Leebin Soyeon depicts shame trapped in translucent objects from jellies to balloons
- Jyni Ong
- 8 August 2019
Shame. We’ve all felt it from time to time and dating back to Eve’s fall, the feeling of discomfort is an integral part of human existence. For the Korean illustrator Leebin Soyeon, who “often feels shame about a lot of things”, the emotion has been so prevalent, it’s even become a source of inspiration for her latest publication.
Titled Shape of Shame, the illustrator captures moments of shame through a beautifully crafted graphic novel. Leebin’s highly original drawing style, which utilises a melting pot of muted amber, turquoise and violet tones, acts as the underpinning engagement throughout the comic. She illustrates the things we feel most shameful about trapped in translucent objects from jellies, balloons, slime and so on.
“I know very well that my feelings of shame don’t come from immorality, mistakes or imperfections” explains Leebin. “It’s because of the incongruity that comes with not being able to meet the womanly role that my parents, society or men set.” Despite these conventional pressures, Leebin finds herself freed in the day-to-day trivial jokes that provide a release. And in turn, she visualises feelings of shame through humour in an attempt to normalise them. “That’s why I decided to put something that causes shame into translucent objects, like jokes,” she says on the matter. “I thought if I made an illustration art book about the aforementioned, it would become more about human universality rather than focusing on my own personal shame.”
In its first issue, Pilot Episode, Leebin depicts a YouTuber who arbitrarily reveals parts of her life online, but faces more criticism on her actions because of her gender. “They [women] are excessively asked to take more responsibility, integrity, political correctness, morality and gratitude in return of profiting from YouTube,” says Leebin. She likens the video uploading website to a “real-time Netflix” where you can watch a lot of videos but are more realistic than the dramatisations on Netflix. “It’s a window to see how social culture and phenomenas are used and reflected,” and as a result, Shape of Shame was planned to be a sitcom like on Netflix.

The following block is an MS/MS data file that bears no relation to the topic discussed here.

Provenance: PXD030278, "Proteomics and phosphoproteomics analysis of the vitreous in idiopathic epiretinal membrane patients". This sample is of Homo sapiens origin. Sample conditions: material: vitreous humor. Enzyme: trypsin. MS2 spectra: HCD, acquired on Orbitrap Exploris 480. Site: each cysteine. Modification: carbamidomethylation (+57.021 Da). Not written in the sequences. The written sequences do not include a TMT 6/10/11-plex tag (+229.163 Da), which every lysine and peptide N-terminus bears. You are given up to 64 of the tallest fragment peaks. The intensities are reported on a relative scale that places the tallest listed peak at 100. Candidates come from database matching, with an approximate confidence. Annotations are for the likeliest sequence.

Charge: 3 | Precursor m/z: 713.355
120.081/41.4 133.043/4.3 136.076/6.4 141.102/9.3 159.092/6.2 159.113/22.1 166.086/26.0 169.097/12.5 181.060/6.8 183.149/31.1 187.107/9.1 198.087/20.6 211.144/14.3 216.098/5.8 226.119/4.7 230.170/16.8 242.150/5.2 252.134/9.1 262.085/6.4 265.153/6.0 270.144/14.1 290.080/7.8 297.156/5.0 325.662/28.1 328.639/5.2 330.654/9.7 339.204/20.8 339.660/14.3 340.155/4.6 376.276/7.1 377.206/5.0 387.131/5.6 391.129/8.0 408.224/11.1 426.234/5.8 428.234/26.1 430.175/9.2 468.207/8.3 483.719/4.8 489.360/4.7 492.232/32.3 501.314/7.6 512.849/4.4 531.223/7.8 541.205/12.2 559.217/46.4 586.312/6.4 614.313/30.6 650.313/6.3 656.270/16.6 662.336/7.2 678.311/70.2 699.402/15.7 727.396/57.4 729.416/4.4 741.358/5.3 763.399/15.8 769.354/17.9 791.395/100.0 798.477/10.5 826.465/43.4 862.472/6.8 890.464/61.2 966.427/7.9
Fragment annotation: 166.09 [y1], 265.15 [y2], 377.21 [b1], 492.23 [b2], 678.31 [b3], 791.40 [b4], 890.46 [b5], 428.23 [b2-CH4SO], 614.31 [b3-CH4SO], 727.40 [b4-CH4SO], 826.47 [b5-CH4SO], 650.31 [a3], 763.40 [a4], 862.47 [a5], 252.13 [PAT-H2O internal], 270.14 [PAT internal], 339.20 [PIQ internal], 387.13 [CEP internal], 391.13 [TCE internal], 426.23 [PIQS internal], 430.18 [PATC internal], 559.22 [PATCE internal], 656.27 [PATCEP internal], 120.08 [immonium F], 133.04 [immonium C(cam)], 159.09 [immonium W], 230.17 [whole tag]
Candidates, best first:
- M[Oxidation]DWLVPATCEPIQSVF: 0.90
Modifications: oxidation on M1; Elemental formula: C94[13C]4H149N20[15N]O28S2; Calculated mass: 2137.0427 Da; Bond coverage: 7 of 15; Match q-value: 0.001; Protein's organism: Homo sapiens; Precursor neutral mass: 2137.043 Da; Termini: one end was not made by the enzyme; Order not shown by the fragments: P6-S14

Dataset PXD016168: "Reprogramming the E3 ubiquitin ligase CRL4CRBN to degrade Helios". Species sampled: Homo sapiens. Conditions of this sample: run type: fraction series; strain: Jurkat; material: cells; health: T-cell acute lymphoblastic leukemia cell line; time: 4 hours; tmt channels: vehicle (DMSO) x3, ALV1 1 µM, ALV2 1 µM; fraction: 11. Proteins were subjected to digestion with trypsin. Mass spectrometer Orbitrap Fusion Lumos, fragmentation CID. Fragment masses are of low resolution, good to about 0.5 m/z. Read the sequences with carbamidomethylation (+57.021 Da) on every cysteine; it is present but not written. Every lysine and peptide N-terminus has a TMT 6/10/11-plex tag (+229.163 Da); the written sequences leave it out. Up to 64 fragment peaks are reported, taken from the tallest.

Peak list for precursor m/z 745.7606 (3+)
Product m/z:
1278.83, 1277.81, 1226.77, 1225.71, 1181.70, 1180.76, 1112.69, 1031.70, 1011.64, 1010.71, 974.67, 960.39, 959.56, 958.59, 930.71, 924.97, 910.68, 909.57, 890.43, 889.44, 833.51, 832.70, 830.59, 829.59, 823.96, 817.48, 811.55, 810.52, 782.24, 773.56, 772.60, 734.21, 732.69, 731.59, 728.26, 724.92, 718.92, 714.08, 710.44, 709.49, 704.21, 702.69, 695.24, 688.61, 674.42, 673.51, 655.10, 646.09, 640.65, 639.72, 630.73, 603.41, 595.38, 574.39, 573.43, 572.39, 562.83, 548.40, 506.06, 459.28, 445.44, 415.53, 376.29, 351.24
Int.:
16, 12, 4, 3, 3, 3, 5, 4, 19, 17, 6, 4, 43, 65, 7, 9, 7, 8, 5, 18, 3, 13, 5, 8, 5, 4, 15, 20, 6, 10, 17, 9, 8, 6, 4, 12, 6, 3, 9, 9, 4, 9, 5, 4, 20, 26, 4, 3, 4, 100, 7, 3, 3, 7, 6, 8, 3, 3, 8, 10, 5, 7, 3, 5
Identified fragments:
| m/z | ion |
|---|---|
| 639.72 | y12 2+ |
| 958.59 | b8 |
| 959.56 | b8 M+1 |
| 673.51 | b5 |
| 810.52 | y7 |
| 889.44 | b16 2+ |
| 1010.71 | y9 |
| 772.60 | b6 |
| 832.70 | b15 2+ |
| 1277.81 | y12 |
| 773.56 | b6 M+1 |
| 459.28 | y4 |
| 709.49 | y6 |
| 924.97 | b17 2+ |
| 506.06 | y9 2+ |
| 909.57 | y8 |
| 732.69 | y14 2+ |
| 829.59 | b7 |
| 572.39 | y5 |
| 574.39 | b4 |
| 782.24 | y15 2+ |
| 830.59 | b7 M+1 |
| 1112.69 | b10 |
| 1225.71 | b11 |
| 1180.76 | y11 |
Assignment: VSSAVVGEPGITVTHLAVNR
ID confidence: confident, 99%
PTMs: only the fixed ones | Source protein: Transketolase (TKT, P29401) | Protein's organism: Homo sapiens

Under the usual circumstances, Leebin can become “so obsessed with the perfect drawing technique” she can spend a rather long time on one drawing alone. But with the long-term nature of Shape of Shame however, the illustrator had to carefully plan her time to be as efficient as possible. “I came up with some rules and styles before starting the series” she adds. “I chose three or four colours and created a realistic and surreal background by picking out parts of the drawings that are slightly transparent, and then intertwined them with other colours and a low transparency. Ultimately, she wanted the publication to look as if it should have been Risograph printed, without looking too much like Riso.
Currently working on the second episode of the publication which sees the protagonist’s Youtube channel tackling Marie Kondo’s cleaning theorems, Leebin is also working on a collection of illustrative art books titled I Love You. This new series centres around female sociopaths and psychopaths using Cupid and hearts as visual motifs. As well as organising an exhibition that will be lit by candlelight, and display illustrations set within candles, the illustrator hopes to broaden her international market while continuing to create works that challenge her both creatively and emotionally.
About the Author
Jyni joined It’s Nice That as an editorial assistant in August 2018 after graduating from The Glasgow School of Art’s Communication Design degree. In March 2019 she became a staff writer and in June 2021, she was made associate editor.